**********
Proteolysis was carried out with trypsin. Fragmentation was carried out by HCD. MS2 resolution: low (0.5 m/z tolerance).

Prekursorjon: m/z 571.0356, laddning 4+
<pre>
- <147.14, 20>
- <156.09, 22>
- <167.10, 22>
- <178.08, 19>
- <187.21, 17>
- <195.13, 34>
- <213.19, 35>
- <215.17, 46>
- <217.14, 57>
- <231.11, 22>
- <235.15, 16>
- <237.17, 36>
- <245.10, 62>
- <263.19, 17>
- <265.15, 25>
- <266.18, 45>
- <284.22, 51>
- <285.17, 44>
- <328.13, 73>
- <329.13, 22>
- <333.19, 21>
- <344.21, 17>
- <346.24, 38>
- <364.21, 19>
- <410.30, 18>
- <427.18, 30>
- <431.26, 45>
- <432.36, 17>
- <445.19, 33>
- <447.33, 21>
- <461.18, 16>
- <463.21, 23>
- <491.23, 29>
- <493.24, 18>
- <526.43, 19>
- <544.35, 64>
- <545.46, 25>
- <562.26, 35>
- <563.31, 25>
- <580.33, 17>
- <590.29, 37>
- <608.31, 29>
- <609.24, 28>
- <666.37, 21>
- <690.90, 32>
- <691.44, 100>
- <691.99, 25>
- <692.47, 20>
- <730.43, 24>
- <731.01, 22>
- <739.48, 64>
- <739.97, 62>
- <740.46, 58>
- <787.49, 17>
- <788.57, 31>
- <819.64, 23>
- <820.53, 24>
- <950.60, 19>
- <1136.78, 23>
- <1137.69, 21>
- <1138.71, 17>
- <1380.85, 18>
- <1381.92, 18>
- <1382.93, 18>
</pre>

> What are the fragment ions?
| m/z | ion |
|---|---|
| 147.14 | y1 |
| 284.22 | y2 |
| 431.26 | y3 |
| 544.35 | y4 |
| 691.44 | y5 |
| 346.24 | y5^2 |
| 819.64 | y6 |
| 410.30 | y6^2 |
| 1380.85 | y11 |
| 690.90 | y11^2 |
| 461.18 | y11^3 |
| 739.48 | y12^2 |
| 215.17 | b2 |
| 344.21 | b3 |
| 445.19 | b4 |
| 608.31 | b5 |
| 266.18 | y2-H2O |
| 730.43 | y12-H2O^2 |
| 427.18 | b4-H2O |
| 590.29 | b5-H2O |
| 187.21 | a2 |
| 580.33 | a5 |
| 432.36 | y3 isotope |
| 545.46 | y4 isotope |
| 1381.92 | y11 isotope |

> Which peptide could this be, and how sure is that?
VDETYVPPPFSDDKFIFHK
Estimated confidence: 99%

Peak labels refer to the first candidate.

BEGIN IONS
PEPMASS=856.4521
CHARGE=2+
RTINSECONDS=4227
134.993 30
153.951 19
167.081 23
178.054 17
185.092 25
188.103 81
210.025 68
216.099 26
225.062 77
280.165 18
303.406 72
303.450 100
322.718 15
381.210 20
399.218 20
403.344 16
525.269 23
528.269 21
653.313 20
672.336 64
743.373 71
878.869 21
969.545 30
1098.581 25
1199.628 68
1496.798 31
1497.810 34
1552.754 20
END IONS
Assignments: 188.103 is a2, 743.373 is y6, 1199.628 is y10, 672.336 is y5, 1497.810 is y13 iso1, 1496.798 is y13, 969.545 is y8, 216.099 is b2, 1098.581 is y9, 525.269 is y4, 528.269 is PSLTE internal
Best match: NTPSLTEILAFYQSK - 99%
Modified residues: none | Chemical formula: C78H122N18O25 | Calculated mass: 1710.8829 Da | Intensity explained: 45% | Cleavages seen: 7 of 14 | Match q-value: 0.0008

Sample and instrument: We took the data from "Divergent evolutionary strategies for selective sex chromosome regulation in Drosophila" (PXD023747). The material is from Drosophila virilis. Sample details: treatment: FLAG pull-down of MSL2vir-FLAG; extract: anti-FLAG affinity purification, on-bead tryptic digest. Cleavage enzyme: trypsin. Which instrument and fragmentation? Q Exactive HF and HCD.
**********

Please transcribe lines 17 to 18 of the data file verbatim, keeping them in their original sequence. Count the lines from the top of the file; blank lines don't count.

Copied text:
- <263.19, 17>
- <265.15, 25>